8. Phoenix Deer Valley

Phoenix Deer Valley

Unlike other airports on this list, Deer Valley isn’t on the route map of lots of scheduled airlines or a place to see the latest Dreamliners and Airbus A380s. Yet it is one of the busiest airports in the world. In particular, it is actually the busiest airport in the world for biz jet movements, according to recent statistics.

So if you’re looking for something different, or like to log and photograph Citations, Global Expresses and Gulfstreams, this is the place to head to.

The Arizona airport has two runways and is in the north east of the city. You can watch movements from the official observation deck on top of the terminal building, which even pipes in ATC broadcasts.

 

9. Bogota

Bogota

Probably the most interesting of South America’s main airports. Bogota, in Colombia, is a hub for Aviana, LAN Colombia, Copa Airlines and VivaColombia. This is great in itself, but the airport is also one of the last bastions for some older jets, like Boeing 727s of AeroSucre and Lineas Aereas Suramericanas, and F-28s and DC-3s of the Colombian Government.

The airport also has a nice collection of preserved aircraft on the military side of the airport.

Spotting is possible inside the terminal, or from the end of the runways if you have a car.

 

10. Istanbul Ataturk

Istanbul Spotting

Europe’s latest up-and-coming airport thanks mainly to the explosive growth of Turkish Airlines, which is trying to emulate what Middle East carriers are doing in connecting east and west. As such, this main base for the airline (it also operates from nearby Sabiha Gokcen Airport) sees a constant stream of the carrier’s red tails coming and going.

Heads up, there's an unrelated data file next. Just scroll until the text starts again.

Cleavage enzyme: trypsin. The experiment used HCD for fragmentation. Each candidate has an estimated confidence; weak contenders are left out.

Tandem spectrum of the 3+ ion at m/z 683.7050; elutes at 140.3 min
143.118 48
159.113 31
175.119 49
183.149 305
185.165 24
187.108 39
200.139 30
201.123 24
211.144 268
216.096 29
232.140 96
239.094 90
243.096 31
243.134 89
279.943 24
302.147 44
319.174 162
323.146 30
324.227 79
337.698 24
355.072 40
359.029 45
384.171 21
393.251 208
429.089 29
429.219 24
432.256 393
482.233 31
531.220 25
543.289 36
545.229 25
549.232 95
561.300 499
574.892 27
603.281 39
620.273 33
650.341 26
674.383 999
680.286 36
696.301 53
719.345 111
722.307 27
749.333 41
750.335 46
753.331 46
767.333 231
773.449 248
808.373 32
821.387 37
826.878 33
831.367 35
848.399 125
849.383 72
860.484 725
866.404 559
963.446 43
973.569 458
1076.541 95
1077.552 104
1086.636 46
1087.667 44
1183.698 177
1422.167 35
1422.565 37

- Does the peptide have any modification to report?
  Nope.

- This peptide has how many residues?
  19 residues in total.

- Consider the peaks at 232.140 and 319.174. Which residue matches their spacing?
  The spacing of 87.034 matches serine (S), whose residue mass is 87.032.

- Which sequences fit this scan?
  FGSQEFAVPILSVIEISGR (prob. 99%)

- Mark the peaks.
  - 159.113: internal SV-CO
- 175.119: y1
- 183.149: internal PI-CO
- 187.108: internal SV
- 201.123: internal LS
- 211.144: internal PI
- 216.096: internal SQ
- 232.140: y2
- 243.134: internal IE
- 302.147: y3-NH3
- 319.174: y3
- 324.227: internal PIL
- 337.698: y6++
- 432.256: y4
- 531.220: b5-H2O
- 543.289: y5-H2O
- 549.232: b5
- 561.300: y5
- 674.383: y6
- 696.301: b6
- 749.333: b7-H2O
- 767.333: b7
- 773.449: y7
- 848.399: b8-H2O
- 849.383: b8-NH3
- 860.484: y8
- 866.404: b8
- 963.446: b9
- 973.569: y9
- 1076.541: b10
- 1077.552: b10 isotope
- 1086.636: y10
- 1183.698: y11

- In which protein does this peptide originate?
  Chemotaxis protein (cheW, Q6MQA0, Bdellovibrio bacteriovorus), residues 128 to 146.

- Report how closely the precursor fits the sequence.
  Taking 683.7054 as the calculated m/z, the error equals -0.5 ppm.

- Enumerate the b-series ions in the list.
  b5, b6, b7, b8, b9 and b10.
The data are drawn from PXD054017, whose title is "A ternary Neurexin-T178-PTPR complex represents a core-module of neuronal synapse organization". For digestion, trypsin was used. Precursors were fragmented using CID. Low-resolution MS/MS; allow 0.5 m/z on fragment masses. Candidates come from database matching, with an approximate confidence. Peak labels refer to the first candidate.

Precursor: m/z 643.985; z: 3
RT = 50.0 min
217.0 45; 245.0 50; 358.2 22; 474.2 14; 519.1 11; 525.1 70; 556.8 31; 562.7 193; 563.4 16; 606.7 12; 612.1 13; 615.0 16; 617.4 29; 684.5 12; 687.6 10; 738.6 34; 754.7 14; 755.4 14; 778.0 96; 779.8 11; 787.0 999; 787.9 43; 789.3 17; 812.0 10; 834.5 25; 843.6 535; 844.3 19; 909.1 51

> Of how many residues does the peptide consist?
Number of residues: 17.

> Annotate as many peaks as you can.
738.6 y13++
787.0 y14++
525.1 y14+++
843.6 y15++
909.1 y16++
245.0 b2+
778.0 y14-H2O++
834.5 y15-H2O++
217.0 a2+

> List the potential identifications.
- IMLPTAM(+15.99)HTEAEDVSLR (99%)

Traffic comprises a good mix of European and long-haul flights, with the vast majority naturally made up of Turkish Airlines and AtlasJet. The draw for enthusiasts is the growing fleet of the national airline, and the opportunity for photography in the warm climate. A good mix of cargo carriers can also be seen.

There are a number of places to spot from round the perimeter, as well as the excellent FlyInn shopping mall which is great for viewing and photographing aircraft from the cafe balcony. There is also a nice aviation museum on the southern boundary.

 

World Airports Spotting Guides

World Airports Spotting Guide

My upcoming book, World Airports Spotting Guides covers over 300 of the world’s airports, including details on what you can see there, and where to spot from. Many of the guides also include the best spotting hotels and aviation museum attractions. Find out more and pre-order the book here: http://www.destinworld.co.uk/products/world-airport-spotting-guides/

Where to spot at New York JFK Airport

Posted by Matt Falcus | Posted in Airport Spotting Guide, North America, USA | Posted on 27-05-2015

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Spotting at JFK

A while back we ran a request for tips on the best places to spot at New York JFK airport, and some of you kindly sent in information and photographs to help put together this guide.

Since the airport is such a complex place, it is quite difficult to spot at. But because it is one of the most diverse and interesting of any airport in the USA, it has an attraction to spotters who can find themselves number crunching the fleets of US carriers, catching up on cargo heavies, or admiring the airlines from all corners of the globe which arrive each day.